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The Third Letter

June 11, 2020 pm30 11:27 pm

This one is different from the other two. There’s a letter from DoE central staff. There’s a similar letter by a bunch of teachers (mostly) and principals.

And then, this. Jose Vilson, The Jose Vilson, is the first signature. Not surprisingly, the letter aims for systemic change, and spells out steps in some detail. This comes closer to my own views than the other two letters:

NYC Schools For Transformative Change

To Governor Andrew Cuomo, Mayor Bill de Blasio, Chancellor Richard Carranza, Regent Betty A. Rosa, United Federation of Teachers President Michael Mulgrew, and Council of School Supervisors and Administrators President Mark Cannizzaro,

We are a coalition of teachers, counselors, paraprofessionals, and other student-facing staff who seek to address and redress our school system. Many of us recognize the difficult work of educating the nation’s largest public school system, and, under the current pandemic, we’ve responded with grace, flexibility, and agility. We are proud to serve the students, parents, and communities of New York City, but we also recognize that now is the time for reconciliation with our school system’s past and a transformation – not reform – for our city’s future.

We think back to the life of Kalief Browder and how our schools were complicit in the dehumanizing experience he had that led to his tragic suicide. We think of the thousands of students who pass through metal detectors just to get our rendition of formal education while White wealthy students rarely have to experience such disgrace. We shake our heads at the lack of movement toward integration efforts across the city, such as the dismantling of specialized high school exams and middle school entrance exams. We can’t fathom the rationale for having more police officers than counselors in our schools. In one of the wealthiest cities in the world, we can’t make sense of cutting education budgets without taxing the half-empty high rises across the city.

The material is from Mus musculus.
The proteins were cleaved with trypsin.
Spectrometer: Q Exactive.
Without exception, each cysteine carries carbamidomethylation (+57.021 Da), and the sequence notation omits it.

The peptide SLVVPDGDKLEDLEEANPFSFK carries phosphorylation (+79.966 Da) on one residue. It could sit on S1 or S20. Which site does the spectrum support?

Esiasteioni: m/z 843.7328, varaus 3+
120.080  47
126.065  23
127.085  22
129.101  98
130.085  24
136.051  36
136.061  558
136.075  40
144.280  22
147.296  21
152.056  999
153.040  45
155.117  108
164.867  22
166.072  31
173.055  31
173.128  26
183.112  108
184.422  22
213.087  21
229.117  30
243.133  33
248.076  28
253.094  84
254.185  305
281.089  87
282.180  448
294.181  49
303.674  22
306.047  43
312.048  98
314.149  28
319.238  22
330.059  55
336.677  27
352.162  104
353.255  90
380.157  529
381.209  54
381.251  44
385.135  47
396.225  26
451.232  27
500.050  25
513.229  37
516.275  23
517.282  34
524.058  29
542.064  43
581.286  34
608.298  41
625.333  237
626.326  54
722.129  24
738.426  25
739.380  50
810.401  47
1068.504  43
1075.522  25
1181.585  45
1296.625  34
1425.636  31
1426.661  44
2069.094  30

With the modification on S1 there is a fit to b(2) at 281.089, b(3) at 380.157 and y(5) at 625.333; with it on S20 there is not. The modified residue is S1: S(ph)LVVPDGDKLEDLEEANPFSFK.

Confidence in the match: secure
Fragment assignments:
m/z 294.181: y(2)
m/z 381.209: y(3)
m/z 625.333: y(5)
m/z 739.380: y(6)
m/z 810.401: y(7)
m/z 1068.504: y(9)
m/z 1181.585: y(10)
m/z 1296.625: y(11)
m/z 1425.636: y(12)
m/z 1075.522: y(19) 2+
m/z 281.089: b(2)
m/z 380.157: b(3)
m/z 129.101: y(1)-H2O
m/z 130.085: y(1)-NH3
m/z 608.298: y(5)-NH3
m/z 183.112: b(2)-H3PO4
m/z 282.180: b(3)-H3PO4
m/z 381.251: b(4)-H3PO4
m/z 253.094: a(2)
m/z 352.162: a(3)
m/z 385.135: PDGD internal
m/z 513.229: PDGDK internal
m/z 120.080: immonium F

Black lives matter, not just every four years or when it’s convenient, but all the time. Black families shouldn’t have to decide whether to send their child to school during a pandemic or keep them home without child care. Black parents shouldn’t have to worry whether the curriculum their child is learning in school devalues them as human beings. Black teachers shouldn’t have to work in schools that don’t treat them as professionals due to the color of their skin or their attention to anti-racism. Black people should know that the nation’s largest public school system believes in their children without question. Black lives matter before, during, and after school, and our schools should model that systemically, not just symbolically.

To that end, we, the undersigned, demand that the following seventeen changes be enacted and supported in the capacities of the offices in which each of you occupies:

1. Engage students in cultivating student agency and understanding their rights within schools. Give students voting power on elected community education councils, the Panel for Education Policy, and any other education decision-making bodies.

2. Move into sample testing in step with the NAEP (3rd, 7th, and 11th) with the elimination of other standardized exams from 4th through 6th grades, 8th through 10th grades, and 12th grade, including Regents exams.